It's bluebonnet season. Here's a list of some great locations to see them near Austin in Central Texas!
1. There’s no time like springtime to visit the Lady Bird Johnson Wildflower Center in southwest Austin. The Center displays 650 native Texas plant species (including bluebonnets) in gardens, meadows and nature trails. Visitors can also explore the family garden, dine in the cafe, buy souvenirs at the gift shop and more.
2. Just south of downtown, on South Congress Avenue, is the beautiful St. Edward’s University. Head to the campus grounds for lovely fields of bluebonnets. One of the best fields is located on the corner of St. Edwards and University Loop Drive.
3. Located just 13 miles southeast of downtown, McKinney Falls State Park offers 726 acres of hiking and cycling trails, playgrounds, picnic areas, a campground and beautiful swathes of bluebonnets.
4. About 20 miles north of downtown, Brushy Creek Lake Park in Cedar Park is a 90-acre oasis with nature trails, a 38-acre lake and scenic picnic areas. Bring a lunch to enjoy alfresco, and then stroll around the park to see the wildflowers on display.
5. An hour northwest of Austin, Muleshoe Bend Recreation Area is tucked into a bend of the Colorado River, boasting wide-open riverfront views, boating, camping, picnicking and fields of lush, green grass speckled with fists of bluebonnets.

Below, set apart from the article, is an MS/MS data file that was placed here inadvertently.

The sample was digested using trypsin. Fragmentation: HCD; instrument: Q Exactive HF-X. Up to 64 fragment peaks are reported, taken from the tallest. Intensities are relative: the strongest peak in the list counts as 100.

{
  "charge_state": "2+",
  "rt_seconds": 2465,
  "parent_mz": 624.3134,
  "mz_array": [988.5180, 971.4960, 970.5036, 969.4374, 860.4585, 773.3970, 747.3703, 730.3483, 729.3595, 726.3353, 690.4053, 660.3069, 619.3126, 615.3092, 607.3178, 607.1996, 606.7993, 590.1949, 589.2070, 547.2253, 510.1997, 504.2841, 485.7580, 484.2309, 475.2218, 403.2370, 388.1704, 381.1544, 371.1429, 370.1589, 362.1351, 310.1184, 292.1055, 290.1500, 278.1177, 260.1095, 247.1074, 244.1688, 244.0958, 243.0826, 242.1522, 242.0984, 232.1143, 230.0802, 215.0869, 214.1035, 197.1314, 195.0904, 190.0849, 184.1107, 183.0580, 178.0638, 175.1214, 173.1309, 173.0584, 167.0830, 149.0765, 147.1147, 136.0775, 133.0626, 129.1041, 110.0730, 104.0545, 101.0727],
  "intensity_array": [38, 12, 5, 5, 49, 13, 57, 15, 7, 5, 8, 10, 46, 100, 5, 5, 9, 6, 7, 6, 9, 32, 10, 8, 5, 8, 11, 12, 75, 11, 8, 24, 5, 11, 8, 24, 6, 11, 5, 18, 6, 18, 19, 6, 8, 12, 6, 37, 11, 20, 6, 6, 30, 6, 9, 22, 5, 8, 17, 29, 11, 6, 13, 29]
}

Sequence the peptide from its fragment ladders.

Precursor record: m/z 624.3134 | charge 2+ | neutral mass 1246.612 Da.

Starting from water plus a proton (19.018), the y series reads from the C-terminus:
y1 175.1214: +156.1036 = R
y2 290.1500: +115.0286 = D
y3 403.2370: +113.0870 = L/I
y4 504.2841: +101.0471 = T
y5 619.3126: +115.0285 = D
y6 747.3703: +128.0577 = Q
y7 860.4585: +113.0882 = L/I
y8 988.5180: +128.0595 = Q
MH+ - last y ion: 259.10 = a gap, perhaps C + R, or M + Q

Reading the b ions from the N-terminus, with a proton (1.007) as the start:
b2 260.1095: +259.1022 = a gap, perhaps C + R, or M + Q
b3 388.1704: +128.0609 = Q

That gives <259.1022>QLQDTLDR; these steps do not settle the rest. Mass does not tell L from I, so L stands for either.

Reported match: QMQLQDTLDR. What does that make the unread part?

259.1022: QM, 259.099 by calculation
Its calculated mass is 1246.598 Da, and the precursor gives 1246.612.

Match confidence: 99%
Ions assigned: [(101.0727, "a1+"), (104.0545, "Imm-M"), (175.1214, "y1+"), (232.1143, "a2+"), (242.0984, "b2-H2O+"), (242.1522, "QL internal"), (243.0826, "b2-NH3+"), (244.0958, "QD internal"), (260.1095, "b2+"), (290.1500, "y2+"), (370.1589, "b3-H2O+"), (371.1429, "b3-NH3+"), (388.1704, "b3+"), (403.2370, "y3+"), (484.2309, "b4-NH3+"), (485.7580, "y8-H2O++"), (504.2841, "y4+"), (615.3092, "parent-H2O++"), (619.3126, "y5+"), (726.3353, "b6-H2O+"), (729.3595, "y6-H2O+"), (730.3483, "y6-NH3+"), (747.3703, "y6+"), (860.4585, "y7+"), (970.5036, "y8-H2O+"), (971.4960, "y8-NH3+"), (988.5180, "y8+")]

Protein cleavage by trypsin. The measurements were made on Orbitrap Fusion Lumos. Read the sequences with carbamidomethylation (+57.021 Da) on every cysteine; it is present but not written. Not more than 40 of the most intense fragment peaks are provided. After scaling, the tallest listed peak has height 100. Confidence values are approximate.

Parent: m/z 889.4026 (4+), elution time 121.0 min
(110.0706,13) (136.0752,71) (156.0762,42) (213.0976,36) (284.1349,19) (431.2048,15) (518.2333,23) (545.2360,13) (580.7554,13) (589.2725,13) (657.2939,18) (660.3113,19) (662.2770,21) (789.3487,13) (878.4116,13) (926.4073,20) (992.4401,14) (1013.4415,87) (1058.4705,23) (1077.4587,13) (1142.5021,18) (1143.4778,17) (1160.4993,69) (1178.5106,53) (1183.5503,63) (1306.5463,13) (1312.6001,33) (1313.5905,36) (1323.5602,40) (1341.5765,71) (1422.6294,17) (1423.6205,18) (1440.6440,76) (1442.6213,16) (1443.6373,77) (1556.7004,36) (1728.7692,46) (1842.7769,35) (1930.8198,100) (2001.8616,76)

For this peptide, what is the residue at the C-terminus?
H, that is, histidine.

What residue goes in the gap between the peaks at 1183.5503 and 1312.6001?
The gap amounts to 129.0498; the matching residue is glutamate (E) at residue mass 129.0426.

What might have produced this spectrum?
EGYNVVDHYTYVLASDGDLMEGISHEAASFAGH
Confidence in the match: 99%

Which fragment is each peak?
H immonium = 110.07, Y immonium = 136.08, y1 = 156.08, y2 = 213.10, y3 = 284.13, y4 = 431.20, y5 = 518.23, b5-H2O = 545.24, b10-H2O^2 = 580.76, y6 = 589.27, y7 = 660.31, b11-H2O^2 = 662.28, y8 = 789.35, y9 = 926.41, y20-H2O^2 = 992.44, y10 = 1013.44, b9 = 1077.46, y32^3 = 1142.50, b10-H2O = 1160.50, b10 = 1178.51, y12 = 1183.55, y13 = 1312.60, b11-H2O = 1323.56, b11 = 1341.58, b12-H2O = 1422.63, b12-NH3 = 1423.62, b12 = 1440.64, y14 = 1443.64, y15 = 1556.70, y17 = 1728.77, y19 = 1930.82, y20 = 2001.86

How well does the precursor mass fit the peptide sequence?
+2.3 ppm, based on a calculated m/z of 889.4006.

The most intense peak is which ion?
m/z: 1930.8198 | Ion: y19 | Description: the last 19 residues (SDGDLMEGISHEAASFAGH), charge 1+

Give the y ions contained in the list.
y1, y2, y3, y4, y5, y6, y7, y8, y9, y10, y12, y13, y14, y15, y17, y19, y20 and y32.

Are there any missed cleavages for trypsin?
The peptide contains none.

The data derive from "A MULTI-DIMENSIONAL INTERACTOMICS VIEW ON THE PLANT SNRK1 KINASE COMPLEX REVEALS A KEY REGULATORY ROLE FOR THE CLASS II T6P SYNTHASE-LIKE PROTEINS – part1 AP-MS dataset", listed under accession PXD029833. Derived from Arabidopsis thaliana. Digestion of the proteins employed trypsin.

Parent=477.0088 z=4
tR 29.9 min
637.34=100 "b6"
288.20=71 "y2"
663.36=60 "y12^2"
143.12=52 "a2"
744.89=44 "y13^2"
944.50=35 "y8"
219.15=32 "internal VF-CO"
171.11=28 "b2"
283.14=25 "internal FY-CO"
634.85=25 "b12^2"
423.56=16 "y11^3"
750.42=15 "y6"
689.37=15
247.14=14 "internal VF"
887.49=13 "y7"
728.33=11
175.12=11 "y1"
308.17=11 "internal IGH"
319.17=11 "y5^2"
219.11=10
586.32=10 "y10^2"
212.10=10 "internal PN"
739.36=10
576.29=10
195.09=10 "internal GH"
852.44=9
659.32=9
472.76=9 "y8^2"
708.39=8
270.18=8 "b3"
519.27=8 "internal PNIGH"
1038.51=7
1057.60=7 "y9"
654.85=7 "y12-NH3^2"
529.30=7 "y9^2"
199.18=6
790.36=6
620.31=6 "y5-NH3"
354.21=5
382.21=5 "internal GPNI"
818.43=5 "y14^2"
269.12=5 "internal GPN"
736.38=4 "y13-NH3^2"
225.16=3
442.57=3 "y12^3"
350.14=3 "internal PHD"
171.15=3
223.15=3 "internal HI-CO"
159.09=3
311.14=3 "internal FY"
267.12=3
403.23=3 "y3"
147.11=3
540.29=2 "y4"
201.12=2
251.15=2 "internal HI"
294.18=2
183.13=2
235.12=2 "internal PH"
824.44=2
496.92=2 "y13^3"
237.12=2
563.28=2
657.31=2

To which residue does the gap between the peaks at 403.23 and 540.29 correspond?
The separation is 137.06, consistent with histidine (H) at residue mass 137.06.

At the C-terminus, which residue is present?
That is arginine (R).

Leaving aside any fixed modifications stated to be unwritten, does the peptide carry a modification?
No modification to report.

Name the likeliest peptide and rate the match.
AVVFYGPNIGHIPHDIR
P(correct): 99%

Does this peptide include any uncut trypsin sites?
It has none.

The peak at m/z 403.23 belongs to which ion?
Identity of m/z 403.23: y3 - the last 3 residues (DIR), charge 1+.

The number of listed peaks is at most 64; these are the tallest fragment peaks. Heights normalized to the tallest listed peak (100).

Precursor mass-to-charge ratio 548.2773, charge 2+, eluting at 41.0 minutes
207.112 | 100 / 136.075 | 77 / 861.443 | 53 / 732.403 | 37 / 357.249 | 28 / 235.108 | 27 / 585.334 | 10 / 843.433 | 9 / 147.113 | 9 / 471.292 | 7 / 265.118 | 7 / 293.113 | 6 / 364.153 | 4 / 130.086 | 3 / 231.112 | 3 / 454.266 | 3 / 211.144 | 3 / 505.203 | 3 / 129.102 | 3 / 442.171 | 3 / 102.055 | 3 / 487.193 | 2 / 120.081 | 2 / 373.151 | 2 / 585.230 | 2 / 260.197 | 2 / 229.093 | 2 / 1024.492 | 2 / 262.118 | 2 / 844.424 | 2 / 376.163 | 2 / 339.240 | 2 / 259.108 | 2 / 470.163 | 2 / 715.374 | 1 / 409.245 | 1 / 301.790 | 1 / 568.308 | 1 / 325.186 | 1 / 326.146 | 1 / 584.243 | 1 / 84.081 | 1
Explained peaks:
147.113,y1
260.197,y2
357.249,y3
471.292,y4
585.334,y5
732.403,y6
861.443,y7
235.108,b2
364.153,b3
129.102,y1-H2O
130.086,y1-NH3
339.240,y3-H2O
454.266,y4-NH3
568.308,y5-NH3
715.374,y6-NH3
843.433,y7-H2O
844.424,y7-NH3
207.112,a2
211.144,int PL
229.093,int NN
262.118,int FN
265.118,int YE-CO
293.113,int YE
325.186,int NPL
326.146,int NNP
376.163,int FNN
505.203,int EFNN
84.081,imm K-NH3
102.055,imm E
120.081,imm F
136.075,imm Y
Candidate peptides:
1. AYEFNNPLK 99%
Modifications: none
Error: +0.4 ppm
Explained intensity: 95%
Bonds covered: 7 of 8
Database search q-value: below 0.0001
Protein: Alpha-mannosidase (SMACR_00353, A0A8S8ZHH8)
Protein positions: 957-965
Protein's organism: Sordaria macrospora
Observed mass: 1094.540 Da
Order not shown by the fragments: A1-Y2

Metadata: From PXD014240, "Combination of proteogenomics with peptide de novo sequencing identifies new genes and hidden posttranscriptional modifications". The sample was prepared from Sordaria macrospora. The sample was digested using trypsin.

6. In Round Rock’s Old Settlers Park, take your pick from more than 40 picnic areas, and then stroll the grounds to see violet bluebonnets and red Indian paintbrushes.
7. For an easy day trip, drive an hour and 40 minutes from Austin to historic Fredericksburg in the Texas Hill Country, where you’ll find Wildseed Farms, a family-owned wildflower farm with seemingly endless fields of blooms.
8. From Fredericksburg, drive north up Highway 16 to Llano, just 40 minutes away. The wildflowers along Highway 16 are plentiful, so the drive is picturesque.
9. A 30-minute drive east of Llano on Highway 29 is Burnet, known as the “Bluebonnet Capital of Texas.” Stop to see the giant bluebonnet statue, or visit in April during the annual Bluebonnet Festival, featuring live music, parades, kid-friendly rides and a wildflower show.
10. On scenic Highway 281 between Burnet and Marble Falls, you’ll come across what’s often been referred to as “The Bluebonnet House,” an abandoned two-story stone home surrounded by a field of bluebonnets, Indian paintbrush and old oaks. Stop and snap a picture—after all, it’s believed to be the most photographed house in Texas.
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